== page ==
It can be a simple glance from across the room while she is curled into the red rocker we bought last year at an antique shop.  She has this gesture while she is on the phone.  It is half-aware of itself and half-aware of me.  She sits and curls her hair absently with her fingers and talks and though her eyes may have fallen on me a dozen times during her conversation they’ve never registered my presence.  Then when her conversation allows it, she looks right at me, almost smiles and sometimes stops her little hair curling and just looks — so our eyes meet.

We do have these few things left that are holding us together.

The singer continued:  “What is the nature of sound?  It is the vibration of the matter of our universe.  This has always been so.  Except once.  The sound came first.  You see, our universe was born from sound.  Then only matter resonated forth from sound into material.  Then it became an ever-expanding sequence of harmonic unfolding.  The first sound was the ground.  It gave form to the universe.  When we sing, when we make music, we are seeking harmony with the root.  We pursue resonance with the original ground.”

My wife’s people believe in marriage.  But not necessarily in love.  They do not have any kind of affection for the romantic notion that marriage has anything to do with love at all.  They find the appearance of love in marriage to be co-accidental.

Take this performer for example.  I can tell you a little about his relationship with his wife.  This fat, magical singer has a wife who does not argue.  She assists him in his work.  She is the one of them who compromises her ego, does so for his work’s sake and in return she receives his affection singularly.  It is an old way of thinking, a highly rational and intellectual way of doing things.  And it is the way against which my wife rebelled when we came together.

The singer continued to call us Westerners:  “You have a writer who says that the rest in the musical score is time. He writes that what we hear when the orchestra rests is pure time.”  He paused to take a drag from the cigaret — the act was an affectation, but with the weight of consideration.

He smiled and said it: “We take this to be the shallow view.”

He continued, “Time is an invention of the limiting mind.  Sound is in harmony with time.  When you construct from a device like the piano, sound will necessarily be limited to its form.  But music is wide.  It is in possession of all sounds and intervals between sounds, all times.”

Seven years ago —we were just kids when we met — this is the first thing I thought: God, that girl is so hot!  I still think my wife is beautiful.  She doesn’t tell me whether or not she still finds me attractive.  I have been wondering if her attraction to me then was to an image — an image of something other and separate from her people.  I have been wondering if she wanted me then because I was, to her, something different.  This idea is so simple it is stupid.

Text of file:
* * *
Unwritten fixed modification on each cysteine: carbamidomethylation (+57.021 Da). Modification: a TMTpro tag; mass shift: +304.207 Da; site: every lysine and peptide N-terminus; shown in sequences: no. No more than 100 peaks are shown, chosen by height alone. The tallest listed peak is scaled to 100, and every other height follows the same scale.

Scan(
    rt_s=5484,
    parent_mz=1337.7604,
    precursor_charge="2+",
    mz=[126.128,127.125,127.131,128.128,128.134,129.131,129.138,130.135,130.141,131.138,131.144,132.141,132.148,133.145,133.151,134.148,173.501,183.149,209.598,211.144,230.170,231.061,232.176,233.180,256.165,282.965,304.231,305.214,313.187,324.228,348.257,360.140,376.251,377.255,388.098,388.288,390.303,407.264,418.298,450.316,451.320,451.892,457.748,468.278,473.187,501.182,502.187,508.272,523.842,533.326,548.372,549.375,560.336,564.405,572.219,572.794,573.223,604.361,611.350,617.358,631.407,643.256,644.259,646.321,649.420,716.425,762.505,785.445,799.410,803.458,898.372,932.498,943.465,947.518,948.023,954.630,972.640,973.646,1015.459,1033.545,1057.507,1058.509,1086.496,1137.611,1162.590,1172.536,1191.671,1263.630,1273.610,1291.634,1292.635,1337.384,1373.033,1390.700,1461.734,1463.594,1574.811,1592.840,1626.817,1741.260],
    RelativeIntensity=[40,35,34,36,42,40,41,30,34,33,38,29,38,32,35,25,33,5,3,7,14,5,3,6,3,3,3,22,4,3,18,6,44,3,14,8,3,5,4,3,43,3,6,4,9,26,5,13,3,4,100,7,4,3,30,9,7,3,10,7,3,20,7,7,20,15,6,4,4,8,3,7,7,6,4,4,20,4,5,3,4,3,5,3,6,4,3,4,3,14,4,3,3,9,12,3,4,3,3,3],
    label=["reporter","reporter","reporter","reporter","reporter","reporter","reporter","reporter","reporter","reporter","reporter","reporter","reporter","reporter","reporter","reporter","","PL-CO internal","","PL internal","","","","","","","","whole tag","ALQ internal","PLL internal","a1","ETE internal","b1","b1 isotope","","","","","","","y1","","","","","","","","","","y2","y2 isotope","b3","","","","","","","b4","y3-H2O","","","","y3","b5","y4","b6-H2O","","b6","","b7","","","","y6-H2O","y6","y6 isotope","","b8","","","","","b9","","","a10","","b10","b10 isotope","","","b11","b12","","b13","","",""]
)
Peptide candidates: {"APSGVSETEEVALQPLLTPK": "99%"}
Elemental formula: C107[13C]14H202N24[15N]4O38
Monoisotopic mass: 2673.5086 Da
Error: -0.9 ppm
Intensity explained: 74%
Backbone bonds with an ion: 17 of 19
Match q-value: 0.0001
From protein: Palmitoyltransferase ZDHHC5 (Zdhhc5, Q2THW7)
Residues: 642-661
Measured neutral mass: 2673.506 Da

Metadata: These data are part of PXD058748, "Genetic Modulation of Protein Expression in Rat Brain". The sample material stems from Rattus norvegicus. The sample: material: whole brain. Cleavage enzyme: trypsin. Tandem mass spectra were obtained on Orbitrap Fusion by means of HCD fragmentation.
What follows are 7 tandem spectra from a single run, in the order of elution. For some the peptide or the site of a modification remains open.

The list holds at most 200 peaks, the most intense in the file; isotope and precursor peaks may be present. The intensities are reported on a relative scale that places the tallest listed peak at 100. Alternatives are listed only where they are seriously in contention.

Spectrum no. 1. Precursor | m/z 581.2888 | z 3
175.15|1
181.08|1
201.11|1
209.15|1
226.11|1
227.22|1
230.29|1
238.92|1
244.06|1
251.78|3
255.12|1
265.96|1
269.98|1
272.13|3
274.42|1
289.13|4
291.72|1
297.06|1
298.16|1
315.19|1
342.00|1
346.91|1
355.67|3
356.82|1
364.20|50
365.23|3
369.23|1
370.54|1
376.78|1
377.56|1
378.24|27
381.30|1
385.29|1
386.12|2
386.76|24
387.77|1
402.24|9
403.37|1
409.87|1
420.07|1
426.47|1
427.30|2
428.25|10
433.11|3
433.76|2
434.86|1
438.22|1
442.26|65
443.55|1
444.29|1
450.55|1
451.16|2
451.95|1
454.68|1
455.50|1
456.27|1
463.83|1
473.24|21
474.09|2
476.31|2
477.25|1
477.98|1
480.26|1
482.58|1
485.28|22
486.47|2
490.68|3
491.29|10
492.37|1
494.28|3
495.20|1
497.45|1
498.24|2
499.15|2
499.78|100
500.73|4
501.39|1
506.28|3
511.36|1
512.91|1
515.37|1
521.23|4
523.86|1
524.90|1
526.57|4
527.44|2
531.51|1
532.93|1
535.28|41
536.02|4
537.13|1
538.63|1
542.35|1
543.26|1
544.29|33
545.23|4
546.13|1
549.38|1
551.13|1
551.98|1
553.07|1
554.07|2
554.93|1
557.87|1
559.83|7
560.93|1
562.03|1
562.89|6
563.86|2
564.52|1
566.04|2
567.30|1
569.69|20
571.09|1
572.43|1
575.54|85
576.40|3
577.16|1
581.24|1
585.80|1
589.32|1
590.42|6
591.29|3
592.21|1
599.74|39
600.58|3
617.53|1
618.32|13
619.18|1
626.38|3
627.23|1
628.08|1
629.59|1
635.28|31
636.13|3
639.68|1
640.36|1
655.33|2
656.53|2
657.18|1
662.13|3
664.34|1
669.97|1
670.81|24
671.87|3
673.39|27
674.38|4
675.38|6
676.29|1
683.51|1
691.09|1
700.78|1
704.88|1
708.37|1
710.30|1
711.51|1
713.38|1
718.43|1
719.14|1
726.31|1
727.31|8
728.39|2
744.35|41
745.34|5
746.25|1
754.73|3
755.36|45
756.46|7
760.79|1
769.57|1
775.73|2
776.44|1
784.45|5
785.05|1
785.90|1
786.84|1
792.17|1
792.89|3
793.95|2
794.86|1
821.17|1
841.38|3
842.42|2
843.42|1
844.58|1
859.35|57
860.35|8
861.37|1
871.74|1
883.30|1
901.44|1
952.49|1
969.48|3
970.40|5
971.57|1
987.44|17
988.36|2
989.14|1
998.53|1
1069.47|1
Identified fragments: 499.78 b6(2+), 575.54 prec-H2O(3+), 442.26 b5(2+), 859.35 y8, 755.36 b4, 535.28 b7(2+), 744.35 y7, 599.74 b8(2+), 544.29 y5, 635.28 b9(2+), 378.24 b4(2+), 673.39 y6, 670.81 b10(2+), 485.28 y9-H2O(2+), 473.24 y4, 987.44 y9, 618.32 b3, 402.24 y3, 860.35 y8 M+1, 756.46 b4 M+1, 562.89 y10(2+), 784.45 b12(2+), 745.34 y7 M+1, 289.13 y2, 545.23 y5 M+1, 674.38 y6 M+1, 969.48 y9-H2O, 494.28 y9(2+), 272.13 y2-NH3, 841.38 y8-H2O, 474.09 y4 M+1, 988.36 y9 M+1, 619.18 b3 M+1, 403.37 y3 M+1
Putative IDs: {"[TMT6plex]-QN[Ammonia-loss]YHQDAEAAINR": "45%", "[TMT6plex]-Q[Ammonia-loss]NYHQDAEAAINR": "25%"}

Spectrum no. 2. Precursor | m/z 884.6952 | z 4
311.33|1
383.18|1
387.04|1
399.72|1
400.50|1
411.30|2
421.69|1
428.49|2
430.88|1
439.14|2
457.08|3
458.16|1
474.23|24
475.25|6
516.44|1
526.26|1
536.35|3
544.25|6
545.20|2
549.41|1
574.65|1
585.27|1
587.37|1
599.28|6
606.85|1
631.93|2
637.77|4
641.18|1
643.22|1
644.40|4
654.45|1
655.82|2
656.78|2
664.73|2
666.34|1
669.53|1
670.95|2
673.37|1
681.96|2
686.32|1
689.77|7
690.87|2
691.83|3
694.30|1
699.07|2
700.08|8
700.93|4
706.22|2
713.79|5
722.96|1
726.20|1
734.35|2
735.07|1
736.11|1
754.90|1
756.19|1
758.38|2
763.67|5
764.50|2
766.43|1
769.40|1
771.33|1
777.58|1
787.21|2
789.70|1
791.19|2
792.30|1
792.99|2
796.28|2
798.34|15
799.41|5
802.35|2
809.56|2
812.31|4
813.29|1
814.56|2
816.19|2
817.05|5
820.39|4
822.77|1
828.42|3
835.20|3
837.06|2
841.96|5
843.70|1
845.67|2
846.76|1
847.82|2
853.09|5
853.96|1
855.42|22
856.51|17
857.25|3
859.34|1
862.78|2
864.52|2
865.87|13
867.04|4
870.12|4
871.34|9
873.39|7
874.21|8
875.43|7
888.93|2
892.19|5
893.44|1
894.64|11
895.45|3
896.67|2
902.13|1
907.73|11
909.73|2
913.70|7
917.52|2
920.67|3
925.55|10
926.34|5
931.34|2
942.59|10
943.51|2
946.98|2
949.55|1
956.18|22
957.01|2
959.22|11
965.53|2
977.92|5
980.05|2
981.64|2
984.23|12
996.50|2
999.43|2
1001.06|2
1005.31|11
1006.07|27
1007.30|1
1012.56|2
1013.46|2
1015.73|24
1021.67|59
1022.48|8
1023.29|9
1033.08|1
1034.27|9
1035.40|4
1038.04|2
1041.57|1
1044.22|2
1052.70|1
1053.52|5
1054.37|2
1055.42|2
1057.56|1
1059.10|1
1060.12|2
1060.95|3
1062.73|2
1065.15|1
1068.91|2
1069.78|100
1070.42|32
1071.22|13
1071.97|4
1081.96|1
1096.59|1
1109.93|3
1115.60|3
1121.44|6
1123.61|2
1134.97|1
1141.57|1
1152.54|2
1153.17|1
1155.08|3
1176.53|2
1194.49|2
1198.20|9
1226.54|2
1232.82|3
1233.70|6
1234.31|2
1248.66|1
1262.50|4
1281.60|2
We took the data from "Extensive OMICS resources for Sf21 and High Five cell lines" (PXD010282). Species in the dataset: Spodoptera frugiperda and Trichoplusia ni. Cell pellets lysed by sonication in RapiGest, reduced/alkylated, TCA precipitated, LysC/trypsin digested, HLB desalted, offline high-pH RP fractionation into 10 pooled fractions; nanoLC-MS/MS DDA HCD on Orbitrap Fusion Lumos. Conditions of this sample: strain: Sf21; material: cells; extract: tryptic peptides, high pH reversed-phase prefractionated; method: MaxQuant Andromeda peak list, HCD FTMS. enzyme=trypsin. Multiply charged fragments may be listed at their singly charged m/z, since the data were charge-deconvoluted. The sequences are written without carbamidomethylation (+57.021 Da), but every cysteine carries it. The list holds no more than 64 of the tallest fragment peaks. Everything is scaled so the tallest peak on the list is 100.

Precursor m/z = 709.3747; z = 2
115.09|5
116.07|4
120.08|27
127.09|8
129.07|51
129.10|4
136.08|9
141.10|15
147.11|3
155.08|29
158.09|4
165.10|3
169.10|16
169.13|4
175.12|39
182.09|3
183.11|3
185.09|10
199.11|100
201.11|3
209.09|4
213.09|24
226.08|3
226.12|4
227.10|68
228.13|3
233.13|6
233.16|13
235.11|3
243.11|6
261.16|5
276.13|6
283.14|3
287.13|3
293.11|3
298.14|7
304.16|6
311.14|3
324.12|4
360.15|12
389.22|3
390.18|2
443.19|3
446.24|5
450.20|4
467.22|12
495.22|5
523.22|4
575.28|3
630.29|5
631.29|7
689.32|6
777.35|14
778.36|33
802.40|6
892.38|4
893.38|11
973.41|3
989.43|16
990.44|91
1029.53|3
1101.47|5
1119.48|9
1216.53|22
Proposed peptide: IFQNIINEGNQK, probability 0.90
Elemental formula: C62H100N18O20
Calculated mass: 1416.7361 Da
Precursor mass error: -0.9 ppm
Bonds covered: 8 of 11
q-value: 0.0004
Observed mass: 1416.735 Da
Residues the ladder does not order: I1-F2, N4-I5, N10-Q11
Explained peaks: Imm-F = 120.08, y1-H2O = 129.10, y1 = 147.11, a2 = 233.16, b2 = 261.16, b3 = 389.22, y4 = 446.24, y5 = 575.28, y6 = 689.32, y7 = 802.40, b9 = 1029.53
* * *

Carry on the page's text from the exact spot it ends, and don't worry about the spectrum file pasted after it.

That we could have made this decision to be together these years because of a rebellious childish reaction makes me feel sick.  The possibility that the basis for our relationship may be a tour through sexually untried territories is ugly and very real.  I am tired of thinking about it.

The cigaret was to be ashed.  It was half-smoked.  He flicked it quickly into the ashtray on the piano bench.  He sighed and put the cigaret out.  He sat on the bench facing away from the piano with his legs crossed at the ankles.  He lowered his head on the pudgy rings of his neck, down onto his chest.  He coughed once and cleared his throat, then lifted his head.  “The hardest thing to do is sing,” he repeated.

Nothing was perfectly silent.  Every sound was perfect.  Then, one very low sound revealed itself from the background hum of the room.  It very evenly and steadily increased in volume and intensity.  So imperceptibly slowly the profound sound of the ground came welling up from the cavernous body of this man.  His round body resonated with an angelic hum.  He sang.  Across the room, my wife, who had been watching, standing with her arms crossed, her head tilted and with her fingers curling and twirling her thick black hair, suddenly, for a moment, she caught my eye.

A week later, at half three in the morning, having just come home, she said to me through her pitch-black eyes and in even, well-measured English, “I treat this place like a hotel because I hate you.  Do you understand or must I be more clear?”  And we went to bed.

[first published in the Asian-American Short Story Anthology, “Bolo! Bolo!” under the pseudonym, Raj Balas]